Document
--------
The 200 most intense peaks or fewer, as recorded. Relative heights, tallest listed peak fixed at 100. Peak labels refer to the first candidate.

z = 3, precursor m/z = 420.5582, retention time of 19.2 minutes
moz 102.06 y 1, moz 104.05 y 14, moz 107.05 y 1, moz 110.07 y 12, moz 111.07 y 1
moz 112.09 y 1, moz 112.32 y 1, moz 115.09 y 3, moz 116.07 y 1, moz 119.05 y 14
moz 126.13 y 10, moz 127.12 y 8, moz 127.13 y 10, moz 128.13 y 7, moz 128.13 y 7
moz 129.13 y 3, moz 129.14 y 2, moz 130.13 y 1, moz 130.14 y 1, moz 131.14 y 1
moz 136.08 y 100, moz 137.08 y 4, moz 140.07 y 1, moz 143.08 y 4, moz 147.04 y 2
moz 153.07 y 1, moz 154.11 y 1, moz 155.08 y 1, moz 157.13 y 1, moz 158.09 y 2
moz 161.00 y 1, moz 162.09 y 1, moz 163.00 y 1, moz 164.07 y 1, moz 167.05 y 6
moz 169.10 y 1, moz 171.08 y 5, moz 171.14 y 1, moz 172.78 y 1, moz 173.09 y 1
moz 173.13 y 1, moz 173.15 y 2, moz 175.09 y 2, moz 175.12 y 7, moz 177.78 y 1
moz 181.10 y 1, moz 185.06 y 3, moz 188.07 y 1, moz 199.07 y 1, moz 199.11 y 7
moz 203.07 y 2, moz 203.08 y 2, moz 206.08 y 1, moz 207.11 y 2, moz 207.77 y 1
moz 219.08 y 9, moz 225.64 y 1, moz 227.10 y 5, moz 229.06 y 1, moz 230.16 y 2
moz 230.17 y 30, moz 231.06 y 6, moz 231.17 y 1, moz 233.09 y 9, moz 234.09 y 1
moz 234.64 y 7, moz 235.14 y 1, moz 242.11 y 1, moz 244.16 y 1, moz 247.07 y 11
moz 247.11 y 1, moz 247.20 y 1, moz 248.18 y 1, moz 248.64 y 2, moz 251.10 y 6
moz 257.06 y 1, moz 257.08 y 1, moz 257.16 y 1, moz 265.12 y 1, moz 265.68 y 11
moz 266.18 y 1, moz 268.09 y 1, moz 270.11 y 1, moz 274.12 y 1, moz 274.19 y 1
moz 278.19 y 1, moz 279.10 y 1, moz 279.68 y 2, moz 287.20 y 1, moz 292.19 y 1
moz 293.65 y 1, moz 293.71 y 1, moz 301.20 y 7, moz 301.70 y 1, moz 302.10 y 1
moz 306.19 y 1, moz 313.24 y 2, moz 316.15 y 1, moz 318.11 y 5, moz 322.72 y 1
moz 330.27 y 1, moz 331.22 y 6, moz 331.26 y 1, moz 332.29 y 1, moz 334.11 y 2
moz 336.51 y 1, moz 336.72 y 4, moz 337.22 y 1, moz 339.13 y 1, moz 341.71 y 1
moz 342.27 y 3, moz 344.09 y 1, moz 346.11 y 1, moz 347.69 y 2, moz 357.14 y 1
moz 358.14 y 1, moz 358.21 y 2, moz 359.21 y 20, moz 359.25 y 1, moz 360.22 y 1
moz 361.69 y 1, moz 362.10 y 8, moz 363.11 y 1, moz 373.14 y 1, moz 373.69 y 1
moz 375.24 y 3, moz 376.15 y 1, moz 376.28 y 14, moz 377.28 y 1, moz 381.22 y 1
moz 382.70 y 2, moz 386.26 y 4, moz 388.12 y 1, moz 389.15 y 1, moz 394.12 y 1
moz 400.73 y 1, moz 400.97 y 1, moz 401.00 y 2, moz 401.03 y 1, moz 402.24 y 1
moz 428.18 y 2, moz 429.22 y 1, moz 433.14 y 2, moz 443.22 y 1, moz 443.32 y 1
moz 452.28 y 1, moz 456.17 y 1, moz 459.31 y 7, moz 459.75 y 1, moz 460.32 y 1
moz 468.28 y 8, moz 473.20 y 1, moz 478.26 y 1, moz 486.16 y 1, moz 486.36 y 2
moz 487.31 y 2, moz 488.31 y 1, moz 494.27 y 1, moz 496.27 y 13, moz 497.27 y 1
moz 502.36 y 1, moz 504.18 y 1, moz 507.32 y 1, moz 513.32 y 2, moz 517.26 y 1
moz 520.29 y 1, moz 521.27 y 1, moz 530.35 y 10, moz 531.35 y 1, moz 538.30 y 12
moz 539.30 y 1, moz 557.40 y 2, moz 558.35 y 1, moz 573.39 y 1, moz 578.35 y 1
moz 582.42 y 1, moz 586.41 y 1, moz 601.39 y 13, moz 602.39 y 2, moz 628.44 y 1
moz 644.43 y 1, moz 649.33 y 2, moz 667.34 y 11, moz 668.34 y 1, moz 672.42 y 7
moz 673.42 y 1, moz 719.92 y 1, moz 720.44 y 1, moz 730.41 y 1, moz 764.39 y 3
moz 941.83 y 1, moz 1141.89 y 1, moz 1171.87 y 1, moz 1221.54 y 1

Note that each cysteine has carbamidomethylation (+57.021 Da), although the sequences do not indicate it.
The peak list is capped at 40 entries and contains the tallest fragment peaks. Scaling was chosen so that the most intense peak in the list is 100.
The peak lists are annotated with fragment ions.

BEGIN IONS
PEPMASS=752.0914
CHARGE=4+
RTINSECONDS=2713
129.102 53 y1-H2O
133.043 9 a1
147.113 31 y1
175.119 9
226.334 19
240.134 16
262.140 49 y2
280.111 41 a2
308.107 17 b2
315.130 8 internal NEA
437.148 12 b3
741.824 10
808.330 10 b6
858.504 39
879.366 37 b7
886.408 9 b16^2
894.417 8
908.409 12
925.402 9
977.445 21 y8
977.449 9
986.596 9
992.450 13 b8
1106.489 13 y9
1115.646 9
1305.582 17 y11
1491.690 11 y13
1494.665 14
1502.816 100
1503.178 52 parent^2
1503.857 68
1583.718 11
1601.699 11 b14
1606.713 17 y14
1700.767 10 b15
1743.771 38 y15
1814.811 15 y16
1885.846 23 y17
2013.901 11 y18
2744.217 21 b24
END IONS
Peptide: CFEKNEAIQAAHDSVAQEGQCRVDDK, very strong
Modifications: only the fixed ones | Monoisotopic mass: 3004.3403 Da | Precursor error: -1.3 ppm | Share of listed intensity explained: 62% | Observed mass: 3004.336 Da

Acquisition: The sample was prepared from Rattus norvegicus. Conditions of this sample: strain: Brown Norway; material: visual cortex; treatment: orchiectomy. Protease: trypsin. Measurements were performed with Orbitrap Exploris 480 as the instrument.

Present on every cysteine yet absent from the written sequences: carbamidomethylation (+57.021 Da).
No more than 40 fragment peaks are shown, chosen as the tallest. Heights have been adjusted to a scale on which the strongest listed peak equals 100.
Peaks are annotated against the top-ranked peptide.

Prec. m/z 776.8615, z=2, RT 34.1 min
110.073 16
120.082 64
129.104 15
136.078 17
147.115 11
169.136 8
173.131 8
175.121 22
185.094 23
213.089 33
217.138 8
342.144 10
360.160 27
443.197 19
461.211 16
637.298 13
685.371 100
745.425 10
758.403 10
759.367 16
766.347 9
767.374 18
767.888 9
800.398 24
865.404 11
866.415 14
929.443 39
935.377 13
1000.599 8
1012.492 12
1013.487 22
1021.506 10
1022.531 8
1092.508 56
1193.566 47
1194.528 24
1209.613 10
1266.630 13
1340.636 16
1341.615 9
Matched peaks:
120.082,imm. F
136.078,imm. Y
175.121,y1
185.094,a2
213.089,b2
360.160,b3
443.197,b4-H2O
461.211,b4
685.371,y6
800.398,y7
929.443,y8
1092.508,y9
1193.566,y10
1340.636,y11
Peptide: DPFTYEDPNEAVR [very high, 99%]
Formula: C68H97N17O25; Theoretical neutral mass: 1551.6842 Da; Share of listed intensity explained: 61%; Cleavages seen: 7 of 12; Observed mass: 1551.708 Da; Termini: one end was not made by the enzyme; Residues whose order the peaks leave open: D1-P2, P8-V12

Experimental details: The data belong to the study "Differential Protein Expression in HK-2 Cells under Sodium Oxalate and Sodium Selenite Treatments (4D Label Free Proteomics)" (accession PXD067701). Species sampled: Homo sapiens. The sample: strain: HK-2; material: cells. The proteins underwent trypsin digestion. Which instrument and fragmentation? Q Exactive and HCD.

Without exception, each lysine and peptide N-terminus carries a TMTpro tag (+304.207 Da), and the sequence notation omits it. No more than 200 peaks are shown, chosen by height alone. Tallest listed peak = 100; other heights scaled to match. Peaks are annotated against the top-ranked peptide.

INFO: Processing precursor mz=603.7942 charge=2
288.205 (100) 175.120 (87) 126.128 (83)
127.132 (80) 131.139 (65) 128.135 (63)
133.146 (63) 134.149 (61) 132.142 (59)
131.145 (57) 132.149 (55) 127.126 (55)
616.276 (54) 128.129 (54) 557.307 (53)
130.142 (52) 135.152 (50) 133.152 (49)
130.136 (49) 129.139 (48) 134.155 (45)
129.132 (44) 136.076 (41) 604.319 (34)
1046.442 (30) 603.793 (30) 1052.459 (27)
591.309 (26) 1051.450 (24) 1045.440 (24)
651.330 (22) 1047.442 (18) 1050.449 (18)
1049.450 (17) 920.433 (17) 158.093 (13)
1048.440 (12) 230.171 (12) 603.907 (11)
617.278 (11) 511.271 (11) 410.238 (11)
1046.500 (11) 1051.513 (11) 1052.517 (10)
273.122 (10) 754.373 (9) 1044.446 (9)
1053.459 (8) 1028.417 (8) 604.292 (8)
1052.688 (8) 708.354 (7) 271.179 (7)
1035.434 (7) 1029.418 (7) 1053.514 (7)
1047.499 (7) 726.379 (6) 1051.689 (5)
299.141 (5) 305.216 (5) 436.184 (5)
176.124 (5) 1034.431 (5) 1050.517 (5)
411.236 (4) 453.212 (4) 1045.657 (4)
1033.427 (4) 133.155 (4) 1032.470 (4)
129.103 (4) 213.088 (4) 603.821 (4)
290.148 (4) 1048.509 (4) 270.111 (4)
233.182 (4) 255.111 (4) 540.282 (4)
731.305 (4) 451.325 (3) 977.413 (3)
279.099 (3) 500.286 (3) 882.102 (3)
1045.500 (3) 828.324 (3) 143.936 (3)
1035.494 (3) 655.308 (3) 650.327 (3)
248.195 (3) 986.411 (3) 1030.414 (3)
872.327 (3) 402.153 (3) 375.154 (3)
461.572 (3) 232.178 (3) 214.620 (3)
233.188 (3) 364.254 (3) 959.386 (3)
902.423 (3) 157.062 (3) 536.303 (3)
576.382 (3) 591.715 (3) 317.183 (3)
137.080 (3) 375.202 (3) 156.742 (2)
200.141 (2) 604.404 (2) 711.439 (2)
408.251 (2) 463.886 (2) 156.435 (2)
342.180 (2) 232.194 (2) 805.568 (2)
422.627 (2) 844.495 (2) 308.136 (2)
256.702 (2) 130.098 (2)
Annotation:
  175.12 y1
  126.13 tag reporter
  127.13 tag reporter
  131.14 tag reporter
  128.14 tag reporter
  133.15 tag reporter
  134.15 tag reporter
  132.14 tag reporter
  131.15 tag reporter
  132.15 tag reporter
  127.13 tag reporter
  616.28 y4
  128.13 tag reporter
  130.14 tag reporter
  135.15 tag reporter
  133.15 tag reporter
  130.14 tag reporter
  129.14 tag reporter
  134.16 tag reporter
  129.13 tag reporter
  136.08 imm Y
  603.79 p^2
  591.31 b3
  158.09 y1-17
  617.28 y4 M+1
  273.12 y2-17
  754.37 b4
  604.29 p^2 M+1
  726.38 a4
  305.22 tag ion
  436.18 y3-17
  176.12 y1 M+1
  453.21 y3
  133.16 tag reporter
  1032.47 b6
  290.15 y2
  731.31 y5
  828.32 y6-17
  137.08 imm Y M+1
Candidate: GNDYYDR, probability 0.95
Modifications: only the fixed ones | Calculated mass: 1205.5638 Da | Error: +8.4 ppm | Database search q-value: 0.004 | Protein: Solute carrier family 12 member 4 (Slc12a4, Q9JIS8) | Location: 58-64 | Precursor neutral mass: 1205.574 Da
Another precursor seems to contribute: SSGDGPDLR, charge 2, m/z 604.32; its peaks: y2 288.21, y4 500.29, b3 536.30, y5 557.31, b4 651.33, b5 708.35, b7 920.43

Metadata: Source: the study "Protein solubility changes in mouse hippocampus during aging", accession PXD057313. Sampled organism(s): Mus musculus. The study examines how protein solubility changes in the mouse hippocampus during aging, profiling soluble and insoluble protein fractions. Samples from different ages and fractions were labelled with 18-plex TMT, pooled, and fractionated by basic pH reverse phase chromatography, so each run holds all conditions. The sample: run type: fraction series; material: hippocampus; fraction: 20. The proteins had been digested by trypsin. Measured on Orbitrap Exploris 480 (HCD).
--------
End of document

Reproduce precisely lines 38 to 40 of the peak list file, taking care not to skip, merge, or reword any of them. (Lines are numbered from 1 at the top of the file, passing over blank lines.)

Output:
moz 582.42 y 1, moz 586.41 y 1, moz 601.39 y 13, moz 602.39 y 2, moz 628.44 y 1
moz 644.43 y 1, moz 649.33 y 2, moz 667.34 y 11, moz 668.34 y 1, moz 672.42 y 7
moz 673.42 y 1, moz 719.92 y 1, moz 720.44 y 1, moz 730.41 y 1, moz 764.39 y 3